Polish authorities said Saturday they are investigating an apparent hacking attack on the national railway communications network which destabilized overnight traffic in the country's northwest.

The country's internal security agency and police were looking into the incident, deputy coordinator of special services Stanislaw Zaryn told the PAP news agency.

"For the moment, we are ruling nothing out," said Zaryn after the PKP railway's radio communications network radio was hacked near the northwestern city of Szczecin leading to the issuing of several stop signals which brought to a standstill or delayed some 20 trains.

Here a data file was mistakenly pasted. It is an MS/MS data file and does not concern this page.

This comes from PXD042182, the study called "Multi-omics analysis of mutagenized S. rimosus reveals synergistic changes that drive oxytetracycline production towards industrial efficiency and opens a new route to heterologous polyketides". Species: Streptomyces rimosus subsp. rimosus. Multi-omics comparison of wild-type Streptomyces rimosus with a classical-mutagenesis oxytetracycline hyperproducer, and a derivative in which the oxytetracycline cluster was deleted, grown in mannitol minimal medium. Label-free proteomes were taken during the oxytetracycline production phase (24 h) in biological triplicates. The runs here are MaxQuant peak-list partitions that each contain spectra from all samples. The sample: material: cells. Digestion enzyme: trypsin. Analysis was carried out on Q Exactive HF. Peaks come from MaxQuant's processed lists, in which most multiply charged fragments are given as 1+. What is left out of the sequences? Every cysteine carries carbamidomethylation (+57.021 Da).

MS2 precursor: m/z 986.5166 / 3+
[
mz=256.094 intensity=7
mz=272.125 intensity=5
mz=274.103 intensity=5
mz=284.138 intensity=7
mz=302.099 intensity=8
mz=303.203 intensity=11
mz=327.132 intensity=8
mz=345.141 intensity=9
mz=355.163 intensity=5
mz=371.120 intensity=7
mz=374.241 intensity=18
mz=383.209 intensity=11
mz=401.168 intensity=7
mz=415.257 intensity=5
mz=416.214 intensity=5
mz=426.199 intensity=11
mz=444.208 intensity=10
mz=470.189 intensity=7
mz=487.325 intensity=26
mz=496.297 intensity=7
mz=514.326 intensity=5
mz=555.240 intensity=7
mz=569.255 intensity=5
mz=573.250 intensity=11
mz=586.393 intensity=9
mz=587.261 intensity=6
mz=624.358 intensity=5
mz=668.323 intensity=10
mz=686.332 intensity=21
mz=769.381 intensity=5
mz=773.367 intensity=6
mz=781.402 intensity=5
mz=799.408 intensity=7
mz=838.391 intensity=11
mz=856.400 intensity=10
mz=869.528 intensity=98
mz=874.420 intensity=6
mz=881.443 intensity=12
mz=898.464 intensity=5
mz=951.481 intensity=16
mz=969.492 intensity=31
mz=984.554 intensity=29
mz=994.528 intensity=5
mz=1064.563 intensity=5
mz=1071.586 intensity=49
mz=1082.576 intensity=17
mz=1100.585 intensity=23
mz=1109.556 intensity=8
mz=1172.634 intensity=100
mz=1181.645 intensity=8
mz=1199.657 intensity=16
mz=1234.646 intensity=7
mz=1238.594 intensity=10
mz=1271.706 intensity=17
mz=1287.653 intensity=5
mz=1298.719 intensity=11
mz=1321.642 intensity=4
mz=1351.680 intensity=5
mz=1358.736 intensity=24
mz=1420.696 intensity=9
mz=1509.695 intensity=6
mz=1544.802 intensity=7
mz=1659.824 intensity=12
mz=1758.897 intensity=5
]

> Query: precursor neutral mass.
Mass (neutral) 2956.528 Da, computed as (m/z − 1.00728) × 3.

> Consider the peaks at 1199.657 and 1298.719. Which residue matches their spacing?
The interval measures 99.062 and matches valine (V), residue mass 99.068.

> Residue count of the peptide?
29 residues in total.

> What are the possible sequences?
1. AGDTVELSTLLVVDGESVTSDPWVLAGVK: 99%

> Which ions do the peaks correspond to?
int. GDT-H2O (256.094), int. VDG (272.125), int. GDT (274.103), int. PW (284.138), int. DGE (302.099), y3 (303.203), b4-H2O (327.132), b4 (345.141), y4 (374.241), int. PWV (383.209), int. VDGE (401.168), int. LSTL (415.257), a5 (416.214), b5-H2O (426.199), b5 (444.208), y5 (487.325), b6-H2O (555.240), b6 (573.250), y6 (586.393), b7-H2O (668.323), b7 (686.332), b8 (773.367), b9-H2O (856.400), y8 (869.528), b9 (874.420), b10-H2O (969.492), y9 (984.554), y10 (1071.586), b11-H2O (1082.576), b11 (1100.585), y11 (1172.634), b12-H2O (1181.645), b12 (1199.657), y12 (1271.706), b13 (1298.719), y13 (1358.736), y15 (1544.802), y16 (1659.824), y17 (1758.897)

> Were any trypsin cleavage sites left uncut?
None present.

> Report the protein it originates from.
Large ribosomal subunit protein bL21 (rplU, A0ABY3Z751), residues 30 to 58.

Media reports said the signals were interspersed with renditions of the Russian national anthem and a recording of a speech by Russian President Vladimir Putin.

"We know that for some months there have been attempts to destabilize the Polish state. Such attempts have been undertaken by the Russian Federation in conjunction with Belarus," added Zaryn, stating authorities were taking the incident seriously.


PKP said normal traffic resumed within hours and Zaryn said the attack "did not pose risks to passengers' health or lives...and does not present a danger to rail traffic in Poland".

Poland, a close ally of Ukraine, is a key transit for Western arms destined to aid its neighbor, invaded by Russia in February last year.

During the week Polish railways saw several accidents, including two derailments, in which nobody was hurt.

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Zaryn said there was no evidence to suggest those incidents and the hacking were linked.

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